A public dumping ground for words and pictures. Contact me at ThomasTamblyn@Gmail.com

Saturday 7 December 2013


Super-units in RTS games. They're tricky.

The units with strange or unique abilities/roles like super-artillery or cloaking fields or missile defence are fine. But the generic megabot that's just big and tough and covered in guns is problematic. Lovely idea. Giant stompy robot crushing lesser vehicles under foot. Spectacular. The questions is what function do they serve that an equivalent amount of regular units doesn't? Why build them?

The thor in Starcraft 2 is a lovely example of this problem. A large, impressive super-heavy mech. Like most megabots its primary function is looking impressive. The thor was big, tough and dealt high damage to ground and air targets. But they didn't do much that a bunch of marines couldn't do just as well.

In Supreme Commander 1&2, gameplay niche matters much less. But in general, the megabot units are a more concentrated way to deploy your resources. The megabots are so big and so powerful that an equivalent army of basic units can't be concentrated in a small enough area to be effective.

In the vanilla RTS paradigm units don't perform worse when damaged, so a megabot at 50% health is much stronger than an army with 50% of its units gone. And conversely, you can attack or defend with half an army of tanks, while a megabot that's only 50% constructed is worthless. (Supcom2's "launch half-baked" option excepted). But these differences aren't exactly tactically rich.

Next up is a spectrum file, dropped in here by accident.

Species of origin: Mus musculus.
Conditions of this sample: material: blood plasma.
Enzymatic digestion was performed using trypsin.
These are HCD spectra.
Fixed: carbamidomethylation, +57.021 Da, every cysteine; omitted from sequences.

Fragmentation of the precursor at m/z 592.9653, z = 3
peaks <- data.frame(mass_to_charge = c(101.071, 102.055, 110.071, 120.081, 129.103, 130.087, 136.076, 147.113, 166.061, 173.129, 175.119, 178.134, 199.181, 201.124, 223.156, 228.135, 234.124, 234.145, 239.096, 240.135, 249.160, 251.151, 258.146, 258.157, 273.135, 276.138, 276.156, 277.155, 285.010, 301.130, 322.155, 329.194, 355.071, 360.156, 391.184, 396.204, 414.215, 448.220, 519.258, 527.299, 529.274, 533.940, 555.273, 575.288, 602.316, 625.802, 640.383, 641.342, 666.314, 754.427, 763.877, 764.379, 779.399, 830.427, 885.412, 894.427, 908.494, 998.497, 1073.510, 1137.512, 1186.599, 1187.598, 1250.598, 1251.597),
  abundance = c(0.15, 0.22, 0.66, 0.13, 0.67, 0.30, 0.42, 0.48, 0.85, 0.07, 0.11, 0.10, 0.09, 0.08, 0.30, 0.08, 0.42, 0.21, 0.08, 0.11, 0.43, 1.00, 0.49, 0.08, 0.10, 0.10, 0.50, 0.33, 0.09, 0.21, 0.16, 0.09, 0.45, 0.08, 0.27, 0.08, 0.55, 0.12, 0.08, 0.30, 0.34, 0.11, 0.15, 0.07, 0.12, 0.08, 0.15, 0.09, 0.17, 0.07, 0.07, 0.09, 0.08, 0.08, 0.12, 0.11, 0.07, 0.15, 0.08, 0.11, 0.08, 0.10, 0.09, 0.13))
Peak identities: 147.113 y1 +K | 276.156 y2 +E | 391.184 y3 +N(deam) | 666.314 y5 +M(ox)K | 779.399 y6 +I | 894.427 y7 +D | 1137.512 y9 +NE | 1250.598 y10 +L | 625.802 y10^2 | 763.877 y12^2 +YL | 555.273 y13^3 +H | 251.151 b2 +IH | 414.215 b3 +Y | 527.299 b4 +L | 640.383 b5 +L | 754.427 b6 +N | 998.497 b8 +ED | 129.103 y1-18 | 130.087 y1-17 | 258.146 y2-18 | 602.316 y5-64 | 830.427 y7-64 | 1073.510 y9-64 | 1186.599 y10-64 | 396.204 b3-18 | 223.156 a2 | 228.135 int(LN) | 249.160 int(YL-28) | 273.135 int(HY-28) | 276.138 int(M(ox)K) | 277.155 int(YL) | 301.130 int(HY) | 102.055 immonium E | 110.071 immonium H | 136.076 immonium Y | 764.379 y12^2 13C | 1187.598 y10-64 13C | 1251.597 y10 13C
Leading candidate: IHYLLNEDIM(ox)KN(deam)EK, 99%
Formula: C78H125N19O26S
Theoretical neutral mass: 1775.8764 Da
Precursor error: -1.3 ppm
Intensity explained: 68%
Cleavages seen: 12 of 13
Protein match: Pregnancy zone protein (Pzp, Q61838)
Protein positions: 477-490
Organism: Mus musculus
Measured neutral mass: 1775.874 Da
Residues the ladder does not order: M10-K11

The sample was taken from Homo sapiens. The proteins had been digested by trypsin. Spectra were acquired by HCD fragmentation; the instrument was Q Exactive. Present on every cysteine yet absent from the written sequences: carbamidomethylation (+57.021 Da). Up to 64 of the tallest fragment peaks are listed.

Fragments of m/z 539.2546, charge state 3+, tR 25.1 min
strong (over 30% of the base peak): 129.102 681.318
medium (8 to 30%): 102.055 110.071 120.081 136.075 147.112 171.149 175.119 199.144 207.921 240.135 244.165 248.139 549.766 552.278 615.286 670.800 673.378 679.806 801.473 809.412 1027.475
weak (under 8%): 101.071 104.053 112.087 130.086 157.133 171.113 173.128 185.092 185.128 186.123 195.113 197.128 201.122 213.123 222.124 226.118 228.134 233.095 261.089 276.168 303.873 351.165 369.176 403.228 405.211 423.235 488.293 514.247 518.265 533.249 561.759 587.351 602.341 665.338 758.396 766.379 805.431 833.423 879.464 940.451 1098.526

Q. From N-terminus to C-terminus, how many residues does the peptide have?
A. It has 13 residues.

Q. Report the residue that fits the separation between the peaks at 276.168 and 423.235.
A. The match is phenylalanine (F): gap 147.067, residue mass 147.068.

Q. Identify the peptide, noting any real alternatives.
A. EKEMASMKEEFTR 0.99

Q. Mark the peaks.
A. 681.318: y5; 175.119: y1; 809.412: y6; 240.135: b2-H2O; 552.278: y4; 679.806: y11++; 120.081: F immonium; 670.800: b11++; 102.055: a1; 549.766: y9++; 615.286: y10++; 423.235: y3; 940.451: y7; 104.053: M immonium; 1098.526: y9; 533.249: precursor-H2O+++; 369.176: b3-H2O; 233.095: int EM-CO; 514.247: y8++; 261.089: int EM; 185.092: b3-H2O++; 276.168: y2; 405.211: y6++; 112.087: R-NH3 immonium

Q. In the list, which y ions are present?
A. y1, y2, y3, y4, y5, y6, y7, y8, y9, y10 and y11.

So I was thinking about this and I had a weird idea. What if megabots were cheaper than an equivalent army of tanks? Costing maybe half as much as the amount of tanks it would take to kill them.

But taking much longer to build. Really long. That way the megabot's strategic importance isn't what it can do in combat, it's what it requires economically. It requires a different resource to regular units - time rather than money.

So a megabot is an investment, or maybe a gamble. You're accepting a loss of resources with the promise of a massive payoff if you can survive. If other players can scout the in-progress megabot, then it becomes a strategic objective with a tim-limit.

1 comment:

  1. Hi Lorc, there was a game many years ago called Metal Fatigue that was all about giant bots and armies. They had the economic side of it pretty well balanced. The standard ground units we're pretty lackluster and the game was clunky but fun. Also thanks for the free icons on game-icons.net. they look great.